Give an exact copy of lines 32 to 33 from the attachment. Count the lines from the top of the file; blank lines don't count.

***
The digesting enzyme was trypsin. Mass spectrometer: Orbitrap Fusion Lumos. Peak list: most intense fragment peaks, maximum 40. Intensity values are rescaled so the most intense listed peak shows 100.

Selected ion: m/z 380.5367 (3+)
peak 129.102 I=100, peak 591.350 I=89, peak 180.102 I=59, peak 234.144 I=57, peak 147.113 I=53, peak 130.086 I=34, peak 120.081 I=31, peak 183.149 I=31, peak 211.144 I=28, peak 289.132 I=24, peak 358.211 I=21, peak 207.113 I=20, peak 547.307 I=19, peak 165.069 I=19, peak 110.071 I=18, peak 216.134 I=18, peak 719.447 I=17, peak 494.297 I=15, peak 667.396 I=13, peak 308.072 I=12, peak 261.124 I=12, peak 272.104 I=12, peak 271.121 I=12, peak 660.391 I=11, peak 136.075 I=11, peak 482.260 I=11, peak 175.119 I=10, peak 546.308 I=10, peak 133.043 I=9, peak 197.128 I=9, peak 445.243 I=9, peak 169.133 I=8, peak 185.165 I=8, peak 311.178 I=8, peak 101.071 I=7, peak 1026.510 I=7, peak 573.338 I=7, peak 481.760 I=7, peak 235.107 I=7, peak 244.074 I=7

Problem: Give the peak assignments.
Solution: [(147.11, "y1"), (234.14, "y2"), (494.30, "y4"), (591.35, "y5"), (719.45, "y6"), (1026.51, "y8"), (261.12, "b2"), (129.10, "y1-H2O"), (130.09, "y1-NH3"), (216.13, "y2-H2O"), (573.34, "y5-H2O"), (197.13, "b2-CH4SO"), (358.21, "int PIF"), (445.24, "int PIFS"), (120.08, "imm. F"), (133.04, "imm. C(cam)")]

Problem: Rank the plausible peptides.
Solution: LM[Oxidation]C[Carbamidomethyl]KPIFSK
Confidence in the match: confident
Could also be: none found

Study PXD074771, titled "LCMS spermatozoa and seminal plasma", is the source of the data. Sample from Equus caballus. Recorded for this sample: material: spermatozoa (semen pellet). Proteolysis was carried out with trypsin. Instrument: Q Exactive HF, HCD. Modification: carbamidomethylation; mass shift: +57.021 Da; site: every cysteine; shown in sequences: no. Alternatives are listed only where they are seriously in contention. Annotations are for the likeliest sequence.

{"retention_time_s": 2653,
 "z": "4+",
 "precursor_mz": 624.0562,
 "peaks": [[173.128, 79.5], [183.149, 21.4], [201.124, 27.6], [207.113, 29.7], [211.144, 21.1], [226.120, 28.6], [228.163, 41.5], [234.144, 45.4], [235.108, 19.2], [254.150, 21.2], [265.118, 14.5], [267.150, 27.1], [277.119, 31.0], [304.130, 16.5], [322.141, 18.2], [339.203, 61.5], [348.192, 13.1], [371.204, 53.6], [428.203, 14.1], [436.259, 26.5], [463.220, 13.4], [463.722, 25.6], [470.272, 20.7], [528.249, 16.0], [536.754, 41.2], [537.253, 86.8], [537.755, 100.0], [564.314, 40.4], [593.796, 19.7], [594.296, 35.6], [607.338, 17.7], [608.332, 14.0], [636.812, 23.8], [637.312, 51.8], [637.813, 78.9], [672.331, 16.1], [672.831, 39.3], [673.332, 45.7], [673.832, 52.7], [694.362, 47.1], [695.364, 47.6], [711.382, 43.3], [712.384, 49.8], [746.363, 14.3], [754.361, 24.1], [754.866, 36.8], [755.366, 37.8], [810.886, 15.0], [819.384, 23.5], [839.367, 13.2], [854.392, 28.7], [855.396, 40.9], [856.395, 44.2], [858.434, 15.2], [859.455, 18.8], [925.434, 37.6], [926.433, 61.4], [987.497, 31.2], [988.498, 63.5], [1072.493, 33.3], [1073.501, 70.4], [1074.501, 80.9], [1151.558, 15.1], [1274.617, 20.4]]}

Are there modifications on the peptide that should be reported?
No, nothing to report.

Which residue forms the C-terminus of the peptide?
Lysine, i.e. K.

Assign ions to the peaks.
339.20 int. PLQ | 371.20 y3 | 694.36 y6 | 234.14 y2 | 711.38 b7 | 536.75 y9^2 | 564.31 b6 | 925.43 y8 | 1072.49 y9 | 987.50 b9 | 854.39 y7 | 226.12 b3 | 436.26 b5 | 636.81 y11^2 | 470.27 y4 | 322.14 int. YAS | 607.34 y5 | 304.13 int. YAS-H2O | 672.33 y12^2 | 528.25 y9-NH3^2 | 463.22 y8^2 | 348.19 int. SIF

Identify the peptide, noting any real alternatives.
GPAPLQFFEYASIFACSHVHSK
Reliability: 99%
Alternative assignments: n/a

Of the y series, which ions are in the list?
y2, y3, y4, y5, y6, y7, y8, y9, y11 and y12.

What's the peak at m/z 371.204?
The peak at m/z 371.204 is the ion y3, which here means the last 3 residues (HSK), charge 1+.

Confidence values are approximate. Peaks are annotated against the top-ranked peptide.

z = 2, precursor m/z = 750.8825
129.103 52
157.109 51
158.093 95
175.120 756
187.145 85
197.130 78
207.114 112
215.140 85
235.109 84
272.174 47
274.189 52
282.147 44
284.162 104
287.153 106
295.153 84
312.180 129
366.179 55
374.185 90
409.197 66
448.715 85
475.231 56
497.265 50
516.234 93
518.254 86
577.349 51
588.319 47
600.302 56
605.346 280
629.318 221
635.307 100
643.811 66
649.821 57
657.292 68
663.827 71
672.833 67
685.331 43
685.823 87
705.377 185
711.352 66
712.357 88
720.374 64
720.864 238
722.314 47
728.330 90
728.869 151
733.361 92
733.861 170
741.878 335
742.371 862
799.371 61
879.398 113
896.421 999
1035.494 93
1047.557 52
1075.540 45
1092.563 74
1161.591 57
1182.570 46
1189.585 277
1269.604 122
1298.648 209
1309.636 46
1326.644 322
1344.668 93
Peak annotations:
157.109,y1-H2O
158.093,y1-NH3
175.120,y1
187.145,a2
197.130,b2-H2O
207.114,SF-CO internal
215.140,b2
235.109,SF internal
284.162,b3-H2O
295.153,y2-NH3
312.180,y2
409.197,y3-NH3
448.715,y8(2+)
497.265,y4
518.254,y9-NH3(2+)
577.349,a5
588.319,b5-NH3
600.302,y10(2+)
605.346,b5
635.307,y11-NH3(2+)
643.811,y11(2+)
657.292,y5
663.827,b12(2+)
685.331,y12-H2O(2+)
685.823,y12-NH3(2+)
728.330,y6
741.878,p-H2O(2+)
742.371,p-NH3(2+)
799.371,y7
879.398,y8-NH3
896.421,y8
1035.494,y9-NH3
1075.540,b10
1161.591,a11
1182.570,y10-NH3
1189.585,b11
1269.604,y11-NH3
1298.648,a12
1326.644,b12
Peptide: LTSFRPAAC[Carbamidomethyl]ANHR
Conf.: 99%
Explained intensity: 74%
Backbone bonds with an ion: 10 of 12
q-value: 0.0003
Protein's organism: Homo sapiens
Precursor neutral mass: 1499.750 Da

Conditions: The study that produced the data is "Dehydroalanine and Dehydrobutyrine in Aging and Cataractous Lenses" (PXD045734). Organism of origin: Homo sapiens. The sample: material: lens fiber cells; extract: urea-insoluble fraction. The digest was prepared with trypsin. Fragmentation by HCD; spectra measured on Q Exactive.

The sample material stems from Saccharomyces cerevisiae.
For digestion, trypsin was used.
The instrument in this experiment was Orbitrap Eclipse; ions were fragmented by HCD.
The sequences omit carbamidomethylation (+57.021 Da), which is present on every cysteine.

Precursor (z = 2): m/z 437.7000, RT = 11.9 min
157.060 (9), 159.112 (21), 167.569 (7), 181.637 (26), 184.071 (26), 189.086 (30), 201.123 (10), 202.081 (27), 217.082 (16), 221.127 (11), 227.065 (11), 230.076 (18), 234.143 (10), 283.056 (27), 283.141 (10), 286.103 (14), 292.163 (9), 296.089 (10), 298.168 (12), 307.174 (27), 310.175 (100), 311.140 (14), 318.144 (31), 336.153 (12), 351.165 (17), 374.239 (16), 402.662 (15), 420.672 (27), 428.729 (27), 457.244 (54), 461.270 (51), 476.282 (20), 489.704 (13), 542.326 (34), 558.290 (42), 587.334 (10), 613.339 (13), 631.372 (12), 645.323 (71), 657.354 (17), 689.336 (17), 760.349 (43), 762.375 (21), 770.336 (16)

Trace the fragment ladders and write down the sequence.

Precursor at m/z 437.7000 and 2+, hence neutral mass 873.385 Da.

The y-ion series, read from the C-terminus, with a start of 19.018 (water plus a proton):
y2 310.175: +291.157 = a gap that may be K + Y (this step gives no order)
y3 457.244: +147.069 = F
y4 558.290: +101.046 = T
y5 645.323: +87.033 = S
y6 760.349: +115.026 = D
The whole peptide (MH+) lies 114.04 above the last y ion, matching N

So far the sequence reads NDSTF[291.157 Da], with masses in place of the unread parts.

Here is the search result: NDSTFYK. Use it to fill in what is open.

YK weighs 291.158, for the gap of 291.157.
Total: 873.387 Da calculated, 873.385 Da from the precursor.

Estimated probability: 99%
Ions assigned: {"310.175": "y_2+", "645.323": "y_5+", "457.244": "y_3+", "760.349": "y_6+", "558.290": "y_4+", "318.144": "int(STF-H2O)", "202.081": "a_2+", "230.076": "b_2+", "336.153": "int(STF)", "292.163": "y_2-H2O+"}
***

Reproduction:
157.109 51
158.093 95